On Monday, April 19th, the 103rd Annual Boston Marathon was underway at noon, with a gunshot at the traditional starting line on Main Street in Hopkinton, Massachusetts. Roughly two and a half hours later, the victor had been decided in both the men’s and women’s open field. In the end, there were no real surprises as to the champions.
Since most of the focus is on elite runners and the $500,000 purse, it is easy to forget about the thousands of other runners who take part in the Boston Marathon every year but who are not there to win.
They are running for the joy, the challenge, and the excitement of it all. Over ten Williams students participated in the event this year, specifically with those intentions in mind.
Charley Abernathy ’01, Gusty Babson ’00, Cathryn Christensen ’01, Catherine Doe ’01, Elliot Gansner ’02, Zach Grossman ’99, Ellen Jacobson ’01, Noel Johnson ’01, Rob MacDougall ’01, Aaron Marsh ’01, Henry Mathieu ’02, Daniel Morales ’02, Ben Smeal ’00 and Alice Stout ’01 all made the trip to Hopkinton for the marathon, whether to run the race or support those who did.
Although none of those who raced were in contention for a top finish, they expressed that there was definitely more to be gained from such an experience than just money. Stout was the only Williams runner who had previously qualified, and therefore the only one with an assigned number. A time of 3:40 is required for qualification; Stout qualified during The Twin Cities Marathon, according to Doe.
The race is 26.2 miles long â€“ or just over 42 kilometers â€“ running from Hopkinton into Boston, and ending at the public library. The course has a downhill slope overall, but is mostly flat for its length. Aside from the anomaly of “Heartbreak Hill,” there are no extraordinarily tough uphill sections with which the runners have to concern themselves. Altogether, it is a good course on which runners can experience their first marathon. Although it was a little warm on the day of the race, conditions this year were otherwise perfect.
The motivation behind each of the students who participated was different; yet, it seems as though the most memorable moments for them all were focused around the intensity, friendliness and extremely supportive nature of the crowd that lined the entire 26 mile course.
“I was amazed at the crowd’s optimism, enthusiasm and selflessness,” recalled Abernathy. “I enjoyed respecting the crowd right back, too: high-fiving kids’ hands, giving thumbs up to a dad handing out oranges and getting teary-eyed when I noticed how truly beautiful balding children in chemotherapy were that represented a pediatric hospital and cheered on the runners. I really learned the extent to which a person’s beauty is determined by how they act. The crowd was truly altruistic. It reaffirmed my faith in humanity. If I ever run another I want to raise money for something such as medical research. Why not? You have about four hours to burn!”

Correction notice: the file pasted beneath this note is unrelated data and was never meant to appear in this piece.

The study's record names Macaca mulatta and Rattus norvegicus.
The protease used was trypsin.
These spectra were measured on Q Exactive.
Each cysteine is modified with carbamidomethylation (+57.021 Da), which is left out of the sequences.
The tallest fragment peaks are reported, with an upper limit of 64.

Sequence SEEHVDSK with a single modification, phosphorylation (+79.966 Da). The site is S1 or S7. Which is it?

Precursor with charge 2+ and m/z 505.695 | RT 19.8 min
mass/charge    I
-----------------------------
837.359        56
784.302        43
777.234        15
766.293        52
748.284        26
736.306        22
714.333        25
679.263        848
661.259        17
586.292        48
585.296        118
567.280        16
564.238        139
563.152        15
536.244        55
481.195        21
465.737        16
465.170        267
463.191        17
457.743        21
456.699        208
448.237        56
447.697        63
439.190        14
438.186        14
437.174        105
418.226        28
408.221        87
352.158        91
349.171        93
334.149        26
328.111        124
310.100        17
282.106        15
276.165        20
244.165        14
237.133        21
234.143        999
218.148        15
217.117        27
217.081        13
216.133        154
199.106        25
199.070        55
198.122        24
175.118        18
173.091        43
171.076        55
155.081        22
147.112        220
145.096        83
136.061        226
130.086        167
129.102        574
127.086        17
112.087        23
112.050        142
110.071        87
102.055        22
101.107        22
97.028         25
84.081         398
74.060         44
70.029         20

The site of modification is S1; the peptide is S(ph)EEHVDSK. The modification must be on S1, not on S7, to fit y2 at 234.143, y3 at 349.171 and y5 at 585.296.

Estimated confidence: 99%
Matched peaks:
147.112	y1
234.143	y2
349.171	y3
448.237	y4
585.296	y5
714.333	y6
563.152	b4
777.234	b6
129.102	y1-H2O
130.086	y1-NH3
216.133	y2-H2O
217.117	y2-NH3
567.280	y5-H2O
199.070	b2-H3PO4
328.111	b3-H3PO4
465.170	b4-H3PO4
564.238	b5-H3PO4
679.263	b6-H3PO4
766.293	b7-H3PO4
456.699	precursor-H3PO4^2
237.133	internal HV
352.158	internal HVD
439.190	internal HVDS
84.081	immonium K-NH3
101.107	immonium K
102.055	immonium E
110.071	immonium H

“Training for it was one of my favorite parts,” said Doe, “but I loved the crowds – their energy was amazing. Anytime I was dragging, I could run over to the side and give the kids high fives and grab an orange slice. It was an incredible feeling.”
Marsh and MacDougall agreed about that particular part of the race. “The crowds were definitely an amazing part of the experience,” claimed Marsh. “I’ve always wanted to do something like this, and I’ve only been able to run since I tore cartilage in my shoulder.”
MacDougall had similar sentiments. “I went to the finish line and saw the winner cross. The enthusiasm in Boston was incredible – everyone was in the bars and sitting out on the ledges and crowding the sidewalks. It was just a fun day to celebrate; everyone cheers on the runners even though they are strangers. It was great to see Williams people other than Marsh out there running too.” Rumor from Morales and Gansner has it that there was no Amherst students sighted during the run.
Babson and Smeal, co-JA’s from Williams F, and Christensen made the trip together, along with Gansner, Morales, and Mathieu. Gansner and Morales made signs for the two JA’s and cheered on their effort, while Mathieu actually joined in the run with Smeal at the 13-mile mark, finishing the race with him.
“This was my first marathon, and definitely not the last,” said Babson. “I didn’t train superbly either, but I finished, and hey, that’s great with me!”
Christensen echoed the sentiment. “It’s much more of a mental thing than a physical one and that anyone who is in some kind of shape could run one, as long as they don’t try to kill themselves doing it.”
Even those who came to support their friends found it to be an equally amazing experience. “It was just really cool how excited and focused the entire city of Boston was for the marathon,” said Gansner. “There was a real community out on the road with everyone behind the runners. There was just a real feeling of good will in the air. The thing I remember about Ben was that he started jumping up and down and yelling when he saw the signs we had made for him. Gusty waved and yelled at us too. I was tempted to go run along with them for a couple of miles because it looked like they were having so much fun.”
In the women’s race, Ethiopian Fatuma Roba claimed her third straight title, a feat only matched once before by German record-holder Uta Pippig. Her time of 2:23:25 was about two minutes slower than the world-record time of 2:21:45, set by Pippig in 1994. In the men’s open, victory came to Joseph Chebet of Kenya after having been stymied in last year’s New York and Boston marathons, which he lost by a combined time of six seconds. His winning time this year of 2:09:52 was over two minutes from the standing record of 2:07:15 set by fellow Kenyan Cosmas Ndeti in 1994.